Sep 21, 2015 | By Kira

In a huge step forward for the open source maker community, Autodesk announced today that they are taking the third step in sharing Ember 3D printer by making its electronics and firmware open source and available to download, inspect, modify, and make improvements. The move is intended to demonstrate the power of a common, open 3D printing platform and raise the bar for the 3D printing experience.

Ember is Autodesk’s high-resolution stereolithography 3D printer, powered by their open, professional 3D printing platform, Spark. Ember’s electronics are shared under a Creative Commons Attribution-ShareAlike license, the same one under which its Standard Clear Prototyping Resin and mechanical designs have already been shared. As for Ember’s firmware, it is licensed under GNU GPL.

The news came today in a blog post written by PhD and founder of Instructables Eric Wilhem, a long-time advocate for making technology accessible to everyone. As he explains, most of Ember’s electronic components are located on two printed circuit boards (PCBs). “The main board integrates a clone of the BeagleBone Black and an AVR-based motor controller. The major changes from a stock BeagleBone are the addition of a USB hub (to support the included WiFi adapter), double flash memory (8GB), and improved power management.”

The electronics can be downloaded directly from the website and are available in three different packages for each of the four boards: the design files, the schematics and PCBs, and the bill of materials, approved vendor lists, and assembly drawings. Wilhem also pointed out that Ember runs on custom firmware in the main (Sitara) processor as well as in the AVR controllers for the front panel displays and the motors that drive the build head and resin tray. The Sitara and the AVRs communicate via I2C, and you can see the architecture of the Sitara firmware below:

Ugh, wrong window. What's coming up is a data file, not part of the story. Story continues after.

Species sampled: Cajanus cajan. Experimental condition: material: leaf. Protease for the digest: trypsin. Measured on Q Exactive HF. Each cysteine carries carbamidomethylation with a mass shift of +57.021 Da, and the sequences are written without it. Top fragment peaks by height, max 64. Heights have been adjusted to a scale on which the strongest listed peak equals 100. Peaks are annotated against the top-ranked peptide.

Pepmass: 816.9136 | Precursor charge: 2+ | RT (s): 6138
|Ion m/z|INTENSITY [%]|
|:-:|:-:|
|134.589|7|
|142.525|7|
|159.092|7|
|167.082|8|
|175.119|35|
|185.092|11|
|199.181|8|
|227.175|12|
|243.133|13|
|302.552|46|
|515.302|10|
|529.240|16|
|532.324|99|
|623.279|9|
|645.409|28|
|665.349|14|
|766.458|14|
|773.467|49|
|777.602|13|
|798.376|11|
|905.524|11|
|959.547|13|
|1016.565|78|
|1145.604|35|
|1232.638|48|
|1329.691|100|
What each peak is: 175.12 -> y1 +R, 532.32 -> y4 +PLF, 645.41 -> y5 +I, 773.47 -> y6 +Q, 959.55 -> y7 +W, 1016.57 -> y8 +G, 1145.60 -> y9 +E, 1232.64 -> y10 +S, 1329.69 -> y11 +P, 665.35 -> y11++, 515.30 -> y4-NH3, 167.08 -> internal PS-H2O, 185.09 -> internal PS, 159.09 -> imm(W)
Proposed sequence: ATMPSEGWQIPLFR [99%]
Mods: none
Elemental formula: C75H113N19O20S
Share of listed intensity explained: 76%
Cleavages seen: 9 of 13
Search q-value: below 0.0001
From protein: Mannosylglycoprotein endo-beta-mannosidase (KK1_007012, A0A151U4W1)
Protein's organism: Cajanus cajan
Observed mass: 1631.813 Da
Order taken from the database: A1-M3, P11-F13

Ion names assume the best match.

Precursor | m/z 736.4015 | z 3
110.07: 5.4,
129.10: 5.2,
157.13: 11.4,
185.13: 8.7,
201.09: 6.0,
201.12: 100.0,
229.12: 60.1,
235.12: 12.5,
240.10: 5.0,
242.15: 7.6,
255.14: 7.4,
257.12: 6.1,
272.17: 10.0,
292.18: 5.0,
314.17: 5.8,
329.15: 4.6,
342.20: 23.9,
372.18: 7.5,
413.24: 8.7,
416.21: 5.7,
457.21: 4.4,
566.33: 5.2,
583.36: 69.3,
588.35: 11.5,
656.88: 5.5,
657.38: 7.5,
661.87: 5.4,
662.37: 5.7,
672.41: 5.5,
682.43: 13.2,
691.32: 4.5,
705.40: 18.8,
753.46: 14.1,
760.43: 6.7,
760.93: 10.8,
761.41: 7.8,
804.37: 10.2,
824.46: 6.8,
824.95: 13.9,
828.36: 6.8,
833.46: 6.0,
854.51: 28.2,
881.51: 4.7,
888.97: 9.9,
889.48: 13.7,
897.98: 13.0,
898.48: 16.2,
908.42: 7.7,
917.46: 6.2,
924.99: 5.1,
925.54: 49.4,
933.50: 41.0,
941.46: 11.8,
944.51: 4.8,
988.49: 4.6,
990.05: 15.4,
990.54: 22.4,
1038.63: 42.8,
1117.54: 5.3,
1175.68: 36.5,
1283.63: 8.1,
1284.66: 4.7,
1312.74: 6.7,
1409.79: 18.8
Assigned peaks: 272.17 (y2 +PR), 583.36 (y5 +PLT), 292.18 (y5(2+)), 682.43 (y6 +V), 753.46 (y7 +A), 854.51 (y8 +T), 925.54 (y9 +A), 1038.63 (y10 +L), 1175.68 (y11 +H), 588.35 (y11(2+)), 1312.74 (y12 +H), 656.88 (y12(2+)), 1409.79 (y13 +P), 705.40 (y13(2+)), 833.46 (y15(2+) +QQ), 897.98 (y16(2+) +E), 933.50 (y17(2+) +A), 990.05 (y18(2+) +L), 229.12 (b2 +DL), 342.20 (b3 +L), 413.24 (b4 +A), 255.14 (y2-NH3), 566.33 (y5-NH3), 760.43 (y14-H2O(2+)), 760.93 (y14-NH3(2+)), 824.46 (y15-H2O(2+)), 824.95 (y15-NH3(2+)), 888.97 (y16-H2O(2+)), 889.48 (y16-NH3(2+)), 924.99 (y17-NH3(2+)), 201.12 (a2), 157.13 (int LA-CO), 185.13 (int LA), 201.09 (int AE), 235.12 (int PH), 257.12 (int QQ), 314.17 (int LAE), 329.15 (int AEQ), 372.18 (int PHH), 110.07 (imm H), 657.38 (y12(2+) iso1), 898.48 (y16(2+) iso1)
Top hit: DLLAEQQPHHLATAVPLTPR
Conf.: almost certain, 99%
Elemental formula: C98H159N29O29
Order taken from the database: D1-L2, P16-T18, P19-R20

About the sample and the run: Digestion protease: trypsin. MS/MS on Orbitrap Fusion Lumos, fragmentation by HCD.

The firmware is also available to download directly via Ember’s blog. Despite their good intentions, Wilhem and the Ember team admit that Ember’s electronics and mechanical designs are intended for professional use, and open source adoption may not be as smooth and easy as other systems. “Fully opening the design of a precision tool as complicated as Ember is uncharted territory for us. And, we know this isn’t necessarily easy—Ember’s main electronics are a 6-layer board and the design files are in the format of a professional tool,” said Wilhem. Nevertheless, they are confident that a common, open source platform is the best way to go in and that dedicated users will be able to learn and benefit from the new, open source service. “However difficult it might be to come along, we hope you’ll recognize our commitment to an open platform and commitment to making the entire field of additive manufacturing better.

Currently, 3D printing technology is on the rise, proving its worth in nearly every industry, from medicine, aerospace and automotive, to fashion, leisure and design. However, proprietary technologies and fragmented processes from industry leaders and mega-corporations have limited innovation, stifling independent makers from experimenting with, improving, and adopting newer technologies. The open source movement, as exemplified by Spark and now Ember, is a way to address those challenges and inspire others to create new approaches to 3D printing software, hardware, and materials.



Posted in 3D Printers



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adam wrote at 10/12/2015 9:28:25 PM:

wow it's like the un-makerbot, travelling from closed to open source.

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